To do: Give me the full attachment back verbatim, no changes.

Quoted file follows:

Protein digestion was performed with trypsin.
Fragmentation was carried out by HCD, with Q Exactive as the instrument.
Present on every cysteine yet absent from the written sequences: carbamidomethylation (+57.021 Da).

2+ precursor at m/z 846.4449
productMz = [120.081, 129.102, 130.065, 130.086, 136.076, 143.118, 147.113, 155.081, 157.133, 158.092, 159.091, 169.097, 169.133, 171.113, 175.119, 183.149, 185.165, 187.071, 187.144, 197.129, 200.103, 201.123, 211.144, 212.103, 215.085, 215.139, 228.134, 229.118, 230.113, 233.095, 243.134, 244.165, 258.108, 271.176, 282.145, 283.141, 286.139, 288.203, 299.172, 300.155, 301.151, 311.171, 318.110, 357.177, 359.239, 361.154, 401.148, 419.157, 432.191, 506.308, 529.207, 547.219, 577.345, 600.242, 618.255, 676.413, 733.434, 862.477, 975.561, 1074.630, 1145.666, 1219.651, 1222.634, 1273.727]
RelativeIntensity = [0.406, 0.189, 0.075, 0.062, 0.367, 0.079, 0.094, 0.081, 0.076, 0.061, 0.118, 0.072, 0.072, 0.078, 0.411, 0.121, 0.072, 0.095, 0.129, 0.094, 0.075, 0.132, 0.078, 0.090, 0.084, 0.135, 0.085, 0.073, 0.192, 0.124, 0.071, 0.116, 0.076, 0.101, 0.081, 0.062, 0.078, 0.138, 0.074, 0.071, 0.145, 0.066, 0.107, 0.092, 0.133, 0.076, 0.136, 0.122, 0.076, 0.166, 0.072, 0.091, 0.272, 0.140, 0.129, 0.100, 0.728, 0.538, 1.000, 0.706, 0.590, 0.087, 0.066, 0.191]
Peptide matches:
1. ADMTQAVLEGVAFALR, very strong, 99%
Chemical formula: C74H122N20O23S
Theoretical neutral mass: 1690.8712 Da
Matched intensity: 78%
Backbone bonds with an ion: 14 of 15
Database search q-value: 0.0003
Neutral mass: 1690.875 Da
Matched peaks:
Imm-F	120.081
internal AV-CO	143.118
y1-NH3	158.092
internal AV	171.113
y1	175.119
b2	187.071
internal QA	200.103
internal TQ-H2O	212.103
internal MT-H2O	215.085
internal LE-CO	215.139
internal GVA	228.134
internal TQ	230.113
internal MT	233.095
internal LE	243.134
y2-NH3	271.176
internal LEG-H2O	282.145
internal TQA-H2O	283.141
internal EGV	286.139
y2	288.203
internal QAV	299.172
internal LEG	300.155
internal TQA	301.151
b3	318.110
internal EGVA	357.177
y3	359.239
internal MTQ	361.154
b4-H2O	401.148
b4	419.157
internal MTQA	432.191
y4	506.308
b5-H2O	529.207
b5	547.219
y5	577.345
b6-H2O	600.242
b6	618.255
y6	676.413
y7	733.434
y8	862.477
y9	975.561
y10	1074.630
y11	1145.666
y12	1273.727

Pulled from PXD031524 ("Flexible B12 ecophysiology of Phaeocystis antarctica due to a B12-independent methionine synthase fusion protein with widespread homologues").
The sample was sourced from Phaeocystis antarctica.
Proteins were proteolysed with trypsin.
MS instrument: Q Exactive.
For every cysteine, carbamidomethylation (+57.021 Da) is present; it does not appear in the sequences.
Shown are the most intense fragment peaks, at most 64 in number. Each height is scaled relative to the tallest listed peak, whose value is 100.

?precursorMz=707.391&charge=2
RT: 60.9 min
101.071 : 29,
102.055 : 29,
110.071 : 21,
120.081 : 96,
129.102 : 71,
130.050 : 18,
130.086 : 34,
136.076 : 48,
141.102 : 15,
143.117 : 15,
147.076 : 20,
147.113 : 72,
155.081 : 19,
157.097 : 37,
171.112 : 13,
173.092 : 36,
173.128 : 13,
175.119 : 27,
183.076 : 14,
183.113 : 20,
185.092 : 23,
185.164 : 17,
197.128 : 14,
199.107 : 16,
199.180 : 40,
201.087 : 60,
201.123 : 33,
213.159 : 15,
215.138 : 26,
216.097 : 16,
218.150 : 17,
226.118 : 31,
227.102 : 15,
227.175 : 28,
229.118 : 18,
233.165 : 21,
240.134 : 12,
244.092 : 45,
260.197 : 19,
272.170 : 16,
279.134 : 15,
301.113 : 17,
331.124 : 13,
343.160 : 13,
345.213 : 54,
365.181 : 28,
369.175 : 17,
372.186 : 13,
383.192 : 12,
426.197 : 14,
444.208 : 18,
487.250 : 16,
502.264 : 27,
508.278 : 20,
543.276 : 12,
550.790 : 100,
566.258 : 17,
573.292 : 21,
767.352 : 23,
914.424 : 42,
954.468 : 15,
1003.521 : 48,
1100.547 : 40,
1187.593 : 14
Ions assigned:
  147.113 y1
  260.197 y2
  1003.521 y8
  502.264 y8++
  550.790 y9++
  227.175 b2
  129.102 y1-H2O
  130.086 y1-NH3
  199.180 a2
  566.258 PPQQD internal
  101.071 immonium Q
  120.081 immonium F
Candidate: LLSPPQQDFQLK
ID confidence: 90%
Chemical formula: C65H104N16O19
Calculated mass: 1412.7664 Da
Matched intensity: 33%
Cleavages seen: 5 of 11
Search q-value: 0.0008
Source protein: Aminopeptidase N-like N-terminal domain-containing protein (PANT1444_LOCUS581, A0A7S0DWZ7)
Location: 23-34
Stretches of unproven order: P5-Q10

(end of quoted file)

Protein digestion was performed with trypsin.
Fragmentation was carried out by HCD, with Q Exactive as the instrument.
Present on every cysteine yet absent from the written sequences: carbamidomethylation (+57.021 Da).

2+ precursor at m/z 846.4449
productMz = [120.081, 129.102, 130.065, 130.086, 136.076, 143.118, 147.113, 155.081, 157.133, 158.092, 159.091, 169.097, 169.133, 171.113, 175.119, 183.149, 185.165, 187.071, 187.144, 197.129, 200.103, 201.123, 211.144, 212.103, 215.085, 215.139, 228.134, 229.118, 230.113, 233.095, 243.134, 244.165, 258.108, 271.176, 282.145, 283.141, 286.139, 288.203, 299.172, 300.155, 301.151, 311.171, 318.110, 357.177, 359.239, 361.154, 401.148, 419.157, 432.191, 506.308, 529.207, 547.219, 577.345, 600.242, 618.255, 676.413, 733.434, 862.477, 975.561, 1074.630, 1145.666, 1219.651, 1222.634, 1273.727]
RelativeIntensity = [0.406, 0.189, 0.075, 0.062, 0.367, 0.079, 0.094, 0.081, 0.076, 0.061, 0.118, 0.072, 0.072, 0.078, 0.411, 0.121, 0.072, 0.095, 0.129, 0.094, 0.075, 0.132, 0.078, 0.090, 0.084, 0.135, 0.085, 0.073, 0.192, 0.124, 0.071, 0.116, 0.076, 0.101, 0.081, 0.062, 0.078, 0.138, 0.074, 0.071, 0.145, 0.066, 0.107, 0.092, 0.133, 0.076, 0.136, 0.122, 0.076, 0.166, 0.072, 0.091, 0.272, 0.140, 0.129, 0.100, 0.728, 0.538, 1.000, 0.706, 0.590, 0.087, 0.066, 0.191]
Peptide matches:
1. ADMTQAVLEGVAFALR, very strong, 99%
Chemical formula: C74H122N20O23S
Theoretical neutral mass: 1690.8712 Da
Matched intensity: 78%
Backbone bonds with an ion: 14 of 15
Database search q-value: 0.0003
Neutral mass: 1690.875 Da
Matched peaks:
Imm-F	120.081
internal AV-CO	143.118
y1-NH3	158.092
internal AV	171.113
y1	175.119
b2	187.071
internal QA	200.103
internal TQ-H2O	212.103
internal MT-H2O	215.085
internal LE-CO	215.139
internal GVA	228.134
internal TQ	230.113
internal MT	233.095
internal LE	243.134
y2-NH3	271.176
internal LEG-H2O	282.145
internal TQA-H2O	283.141
internal EGV	286.139
y2	288.203
internal QAV	299.172
internal LEG	300.155
internal TQA	301.151
b3	318.110
internal EGVA	357.177
y3	359.239
internal MTQ	361.154
b4-H2O	401.148
b4	419.157
internal MTQA	432.191
y4	506.308
b5-H2O	529.207
b5	547.219
y5	577.345
b6-H2O	600.242
b6	618.255
y6	676.413
y7	733.434
y8	862.477
y9	975.561
y10	1074.630
y11	1145.666
y12	1273.727

Pulled from PXD031524 ("Flexible B12 ecophysiology of Phaeocystis antarctica due to a B12-independent methionine synthase fusion protein with widespread homologues").
The sample was sourced from Phaeocystis antarctica.
Proteins were proteolysed with trypsin.
MS instrument: Q Exactive.
For every cysteine, carbamidomethylation (+57.021 Da) is present; it does not appear in the sequences.
Shown are the most intense fragment peaks, at most 64 in number. Each height is scaled relative to the tallest listed peak, whose value is 100.

?precursorMz=707.391&charge=2
RT: 60.9 min
101.071 : 29,
102.055 : 29,
110.071 : 21,
120.081 : 96,
129.102 : 71,
130.050 : 18,
130.086 : 34,
136.076 : 48,
141.102 : 15,
143.117 : 15,
147.076 : 20,
147.113 : 72,
155.081 : 19,
157.097 : 37,
171.112 : 13,
173.092 : 36,
173.128 : 13,
175.119 : 27,
183.076 : 14,
183.113 : 20,
185.092 : 23,
185.164 : 17,
197.128 : 14,
199.107 : 16,
199.180 : 40,
201.087 : 60,
201.123 : 33,
213.159 : 15,
215.138 : 26,
216.097 : 16,
218.150 : 17,
226.118 : 31,
227.102 : 15,
227.175 : 28,
229.118 : 18,
233.165 : 21,
240.134 : 12,
244.092 : 45,
260.197 : 19,
272.170 : 16,
279.134 : 15,
301.113 : 17,
331.124 : 13,
343.160 : 13,
345.213 : 54,
365.181 : 28,
369.175 : 17,
372.186 : 13,
383.192 : 12,
426.197 : 14,
444.208 : 18,
487.250 : 16,
502.264 : 27,
508.278 : 20,
543.276 : 12,
550.790 : 100,
566.258 : 17,
573.292 : 21,
767.352 : 23,
914.424 : 42,
954.468 : 15,
1003.521 : 48,
1100.547 : 40,
1187.593 : 14
Ions assigned:
  147.113 y1
  260.197 y2
  1003.521 y8
  502.264 y8++
  550.790 y9++
  227.175 b2
  129.102 y1-H2O
  130.086 y1-NH3
  199.180 a2
  566.258 PPQQD internal
  101.071 immonium Q
  120.081 immonium F
Candidate: LLSPPQQDFQLK
ID confidence: 90%
Chemical formula: C65H104N16O19
Calculated mass: 1412.7664 Da
Matched intensity: 33%
Cleavages seen: 5 of 11
Search q-value: 0.0008
Source protein: Aminopeptidase N-like N-terminal domain-containing protein (PANT1444_LOCUS581, A0A7S0DWZ7)
Location: 23-34
Stretches of unproven order: P5-Q10